Proselytizing is the act of attempting to convert people to another opinion and, particularly, another religion. The word proselytize is derived ultimately from the Greek language prefix προσ- and the verb ἔρχομαι in the form of προσήλυτος...

 despite the failed prophecy.

The Induced-Compliance Paradigm


In Festinger and Carlsmith
Merrill Carlsmith
J. Merrill Carlsmith was an American social psychologist perhaps best known for his collaboration with Leon Festinger and Elliot Aronson in the creation and development of cognitive dissonance theory. He also worked extensively with Mark Lepper on the subject of attribution theory.-References:...

's classic 1959 experiment, students were asked to spend an hour on boring and tedious tasks (e.g., turning pegs a quarter turn, over and over again). The tasks were designed to generate a strong, negative attitude. Once the subjects had done this, the experimenters asked some of them to do a simple favor. They were asked to talk to another subject (actually an actor
Actor
An actor is a person who acts in a dramatic production and who works in film, television, theatre, or radio in that capacity...

) and persuade them that the tasks were interesting and engaging. Some participants were paid $20 (inflation adjusted to 2010, this equates to $150) for this favor, another group was paid $1 (or $7.50 in "2010 dollars"), and a control group was not asked to perform the favor.

When asked to rate the boring tasks at the conclusion of the study (not in the presence of the other "subject"), those in the $1 group rated them more positively than those in the $20 and control groups. This was explained by Festinger and Carlsmith as evidence for cognitive dissonance. The researchers theorized that people experienced dissonance between the conflicting cognitions, "I told someone that the task was interesting", and "I actually found it boring." When paid only $1, students were forced to internalize the attitude they were induced to express, because they had no other justification. Those in the $20 condition, however, had an obvious external justification for their behavior, and thus experienced less dissonance.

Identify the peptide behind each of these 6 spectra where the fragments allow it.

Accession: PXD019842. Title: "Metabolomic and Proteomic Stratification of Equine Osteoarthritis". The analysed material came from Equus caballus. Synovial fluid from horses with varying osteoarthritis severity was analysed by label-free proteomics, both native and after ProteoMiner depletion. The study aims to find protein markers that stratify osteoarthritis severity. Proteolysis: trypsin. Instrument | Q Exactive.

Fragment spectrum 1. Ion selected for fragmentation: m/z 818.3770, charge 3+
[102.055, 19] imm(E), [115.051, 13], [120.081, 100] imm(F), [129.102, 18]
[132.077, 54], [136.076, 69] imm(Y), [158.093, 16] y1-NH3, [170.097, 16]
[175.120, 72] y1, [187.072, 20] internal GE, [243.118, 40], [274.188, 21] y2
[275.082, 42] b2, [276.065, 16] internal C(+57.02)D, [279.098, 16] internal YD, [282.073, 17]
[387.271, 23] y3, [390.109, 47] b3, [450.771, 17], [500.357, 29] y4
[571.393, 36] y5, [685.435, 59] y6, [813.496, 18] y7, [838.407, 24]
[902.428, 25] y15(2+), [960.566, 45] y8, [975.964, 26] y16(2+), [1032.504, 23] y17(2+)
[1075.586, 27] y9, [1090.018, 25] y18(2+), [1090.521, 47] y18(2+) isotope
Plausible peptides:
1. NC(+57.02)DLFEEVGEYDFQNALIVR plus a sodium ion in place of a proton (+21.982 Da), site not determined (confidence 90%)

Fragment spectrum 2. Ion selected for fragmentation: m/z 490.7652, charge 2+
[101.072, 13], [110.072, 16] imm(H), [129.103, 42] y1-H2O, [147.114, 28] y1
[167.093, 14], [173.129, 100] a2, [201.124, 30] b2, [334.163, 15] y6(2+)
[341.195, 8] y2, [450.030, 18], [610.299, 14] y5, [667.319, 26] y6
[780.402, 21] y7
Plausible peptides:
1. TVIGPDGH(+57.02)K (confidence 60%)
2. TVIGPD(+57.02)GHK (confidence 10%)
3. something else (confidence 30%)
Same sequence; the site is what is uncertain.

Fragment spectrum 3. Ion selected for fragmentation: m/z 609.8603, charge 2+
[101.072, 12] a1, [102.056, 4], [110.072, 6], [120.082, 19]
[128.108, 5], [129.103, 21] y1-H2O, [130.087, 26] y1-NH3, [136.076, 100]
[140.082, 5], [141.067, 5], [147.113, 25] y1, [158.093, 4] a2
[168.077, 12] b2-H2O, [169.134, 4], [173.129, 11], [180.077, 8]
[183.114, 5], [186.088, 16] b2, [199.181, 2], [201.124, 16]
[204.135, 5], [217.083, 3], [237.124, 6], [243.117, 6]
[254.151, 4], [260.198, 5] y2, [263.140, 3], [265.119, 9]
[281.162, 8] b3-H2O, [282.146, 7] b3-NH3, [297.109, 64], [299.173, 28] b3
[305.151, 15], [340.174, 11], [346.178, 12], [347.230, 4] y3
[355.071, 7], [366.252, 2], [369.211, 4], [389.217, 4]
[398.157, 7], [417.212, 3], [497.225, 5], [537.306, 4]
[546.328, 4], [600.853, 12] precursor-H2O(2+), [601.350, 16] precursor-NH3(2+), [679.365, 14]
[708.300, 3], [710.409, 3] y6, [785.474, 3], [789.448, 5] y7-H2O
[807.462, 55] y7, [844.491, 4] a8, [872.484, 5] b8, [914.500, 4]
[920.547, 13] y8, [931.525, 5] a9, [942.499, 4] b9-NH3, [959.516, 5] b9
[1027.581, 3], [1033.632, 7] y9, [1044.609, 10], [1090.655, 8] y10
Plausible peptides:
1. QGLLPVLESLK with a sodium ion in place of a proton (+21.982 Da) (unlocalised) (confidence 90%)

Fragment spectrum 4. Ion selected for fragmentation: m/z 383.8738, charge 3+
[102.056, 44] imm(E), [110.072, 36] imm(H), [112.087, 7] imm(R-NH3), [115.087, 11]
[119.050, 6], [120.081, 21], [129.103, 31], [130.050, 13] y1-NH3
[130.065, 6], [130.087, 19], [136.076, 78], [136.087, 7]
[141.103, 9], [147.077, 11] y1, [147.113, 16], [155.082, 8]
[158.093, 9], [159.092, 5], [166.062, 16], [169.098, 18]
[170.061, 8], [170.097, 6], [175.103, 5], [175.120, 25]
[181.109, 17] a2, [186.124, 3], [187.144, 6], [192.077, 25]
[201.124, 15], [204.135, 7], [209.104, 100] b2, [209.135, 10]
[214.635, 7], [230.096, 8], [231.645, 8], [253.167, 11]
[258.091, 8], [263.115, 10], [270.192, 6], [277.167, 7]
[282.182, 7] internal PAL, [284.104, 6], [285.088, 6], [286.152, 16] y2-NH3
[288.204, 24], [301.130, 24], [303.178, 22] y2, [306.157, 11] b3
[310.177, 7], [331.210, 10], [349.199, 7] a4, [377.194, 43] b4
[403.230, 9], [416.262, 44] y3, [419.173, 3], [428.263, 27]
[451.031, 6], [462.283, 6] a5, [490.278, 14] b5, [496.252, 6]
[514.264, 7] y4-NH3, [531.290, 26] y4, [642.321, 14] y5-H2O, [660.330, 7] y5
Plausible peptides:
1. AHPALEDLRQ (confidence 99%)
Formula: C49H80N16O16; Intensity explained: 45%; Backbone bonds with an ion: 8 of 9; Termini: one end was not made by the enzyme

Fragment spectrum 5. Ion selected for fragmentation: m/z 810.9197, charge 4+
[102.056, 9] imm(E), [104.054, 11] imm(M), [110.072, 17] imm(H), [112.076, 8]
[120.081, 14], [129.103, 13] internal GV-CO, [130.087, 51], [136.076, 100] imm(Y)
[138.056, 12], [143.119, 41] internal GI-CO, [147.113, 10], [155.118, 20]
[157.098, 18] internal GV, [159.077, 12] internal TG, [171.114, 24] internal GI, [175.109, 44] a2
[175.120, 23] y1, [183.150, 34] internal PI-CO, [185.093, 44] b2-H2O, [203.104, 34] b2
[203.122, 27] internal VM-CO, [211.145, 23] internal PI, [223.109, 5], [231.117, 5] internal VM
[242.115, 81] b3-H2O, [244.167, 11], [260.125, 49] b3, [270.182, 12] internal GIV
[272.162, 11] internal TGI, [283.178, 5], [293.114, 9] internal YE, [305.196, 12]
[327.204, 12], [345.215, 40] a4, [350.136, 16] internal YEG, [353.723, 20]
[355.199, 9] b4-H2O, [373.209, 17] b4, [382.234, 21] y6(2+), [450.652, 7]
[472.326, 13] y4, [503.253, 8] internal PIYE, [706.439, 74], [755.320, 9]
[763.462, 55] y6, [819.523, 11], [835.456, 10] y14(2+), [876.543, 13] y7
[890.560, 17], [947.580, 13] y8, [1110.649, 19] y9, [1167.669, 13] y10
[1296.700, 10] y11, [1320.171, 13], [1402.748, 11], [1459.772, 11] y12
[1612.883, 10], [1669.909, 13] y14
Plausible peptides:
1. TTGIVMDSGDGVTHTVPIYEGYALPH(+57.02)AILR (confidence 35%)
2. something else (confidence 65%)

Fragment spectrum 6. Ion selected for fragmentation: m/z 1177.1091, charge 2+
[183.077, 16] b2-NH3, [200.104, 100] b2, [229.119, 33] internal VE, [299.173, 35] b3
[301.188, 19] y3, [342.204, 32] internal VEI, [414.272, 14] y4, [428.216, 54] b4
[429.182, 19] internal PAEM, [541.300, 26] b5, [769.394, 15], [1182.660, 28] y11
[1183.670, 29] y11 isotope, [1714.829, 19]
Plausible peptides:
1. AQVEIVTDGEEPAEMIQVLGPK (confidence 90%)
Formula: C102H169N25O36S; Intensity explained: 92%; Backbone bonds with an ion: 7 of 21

In subsequent experiments, an alternative method of inducing dissonance has become common. In this research, experimenters use counter-attitudinal essay-writing, in which people are paid varying amounts of money (e.g. $1 or $10) for writing essays expressing opinions contrary to their own. People paid only a small amount of money have less external justification for their inconsistency and must produce internal justification in order to reduce the high degree of dissonance that they are experiencing.

A variant of the induced-compliance paradigm is the forbidden toy paradigm. An experiment by Aronson
Elliot Aronson
Elliot Aronson is an American psychologist. He is listed among the 100 most eminent psychologists of the 20th Century, best known for the invention of the Jigsaw Classroom as a method of reducing interethnic hostility and prejudice; cognitive dissonance research, and influential social psychology...